The Special World Of Piet Hein, Part 2.

CROSS-WORLD from Grooks VII:

The world is a cross-word

immersed and immense

with letters that fit

in each spot.

And the tiniest, teeniest

details make sense

but the entire pattern

does not.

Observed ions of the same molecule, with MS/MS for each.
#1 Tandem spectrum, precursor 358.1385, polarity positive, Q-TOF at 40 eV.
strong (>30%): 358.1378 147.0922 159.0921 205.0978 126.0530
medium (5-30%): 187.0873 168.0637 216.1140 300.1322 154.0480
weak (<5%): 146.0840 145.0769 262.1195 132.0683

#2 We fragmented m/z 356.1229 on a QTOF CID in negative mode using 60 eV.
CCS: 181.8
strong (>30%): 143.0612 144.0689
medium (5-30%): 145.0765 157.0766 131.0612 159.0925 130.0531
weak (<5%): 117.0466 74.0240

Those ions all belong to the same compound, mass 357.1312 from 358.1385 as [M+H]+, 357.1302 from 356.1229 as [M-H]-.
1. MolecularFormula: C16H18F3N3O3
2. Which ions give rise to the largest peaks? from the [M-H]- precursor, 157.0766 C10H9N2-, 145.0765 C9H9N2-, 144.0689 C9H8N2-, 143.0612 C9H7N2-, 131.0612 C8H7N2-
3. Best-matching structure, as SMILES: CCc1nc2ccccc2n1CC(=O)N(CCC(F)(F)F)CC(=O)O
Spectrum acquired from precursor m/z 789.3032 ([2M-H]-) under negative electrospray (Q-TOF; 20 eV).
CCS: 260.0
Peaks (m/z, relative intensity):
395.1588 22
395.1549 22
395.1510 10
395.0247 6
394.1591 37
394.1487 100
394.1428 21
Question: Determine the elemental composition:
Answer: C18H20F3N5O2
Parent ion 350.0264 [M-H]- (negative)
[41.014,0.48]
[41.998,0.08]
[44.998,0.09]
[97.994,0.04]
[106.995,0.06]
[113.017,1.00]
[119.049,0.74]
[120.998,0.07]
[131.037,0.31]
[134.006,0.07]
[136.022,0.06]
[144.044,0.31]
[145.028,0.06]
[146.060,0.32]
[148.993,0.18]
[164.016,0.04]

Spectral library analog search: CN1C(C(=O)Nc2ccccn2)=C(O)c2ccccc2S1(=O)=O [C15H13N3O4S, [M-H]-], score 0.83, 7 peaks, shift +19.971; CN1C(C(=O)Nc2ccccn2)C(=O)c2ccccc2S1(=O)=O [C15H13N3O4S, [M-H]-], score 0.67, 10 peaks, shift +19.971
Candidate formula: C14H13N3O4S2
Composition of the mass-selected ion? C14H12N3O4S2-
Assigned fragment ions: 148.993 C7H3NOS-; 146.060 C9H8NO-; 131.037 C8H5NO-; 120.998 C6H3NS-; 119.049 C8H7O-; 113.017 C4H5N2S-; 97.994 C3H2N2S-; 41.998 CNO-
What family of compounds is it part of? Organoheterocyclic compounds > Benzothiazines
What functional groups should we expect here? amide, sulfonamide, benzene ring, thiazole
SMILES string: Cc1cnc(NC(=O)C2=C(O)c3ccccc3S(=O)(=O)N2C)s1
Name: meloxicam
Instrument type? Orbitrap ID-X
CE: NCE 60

Just like Hein’s other poems, the Grooks are written in a classical metrical, rhymed form, and they have fortunately withstood the tinge of rhetorical pathos that occasionally hovers over certain popular poetry and hymns.  The Grooks are at the same time crafted with precision and free flowing.  Their paradoxical and fertile wisdom is often expressed in the very last word, like a pointed revelation.  It is neither satire nor sarcasm, but humor alone that lifts and carries these thousands of fairy-like declarations of independence.  Quite often their humor and catharsis are brought together through a play on words or an allusion, but it is always through perspective.  The Kumbel figure, which has found form in both the poetry and in Hein’s own drawings(with an affinity to Axel Nygaard’s vignettes), and which have had a vital importance for the poetry’s longevity, is a spiritual vagabond, a free spirit, a kind of cousin to Chaplin(with whom Hein became friends.)  With a flight of fancy, and without any sticky moral arrogance, Hein moves from the infinitely small to the infinitely large, from the restrictive to the cheerfully expansive.  He is a reformer who paves the way for a bloodless revolution and is full of confidence in the future.  His aphoristic mini poems systematically oppose political systems and have enough ideas to puncture ideologies.  The monumental number of quotations from Hein’s Grooks that have found their way into newspapers, books, lectures, and even on ashtrays and other similar industrial objects bear witness to a popular propagation that is presumably greater than that of any other contemporary Danish poet.  Hein has translated personally many of the Grooks into English, German, French, and Esperanto.  Their status as classics has been assured, but perhaps their apparent weightlessness has resulted in their not always being considered to be among the heavyweights of domestic literary genres.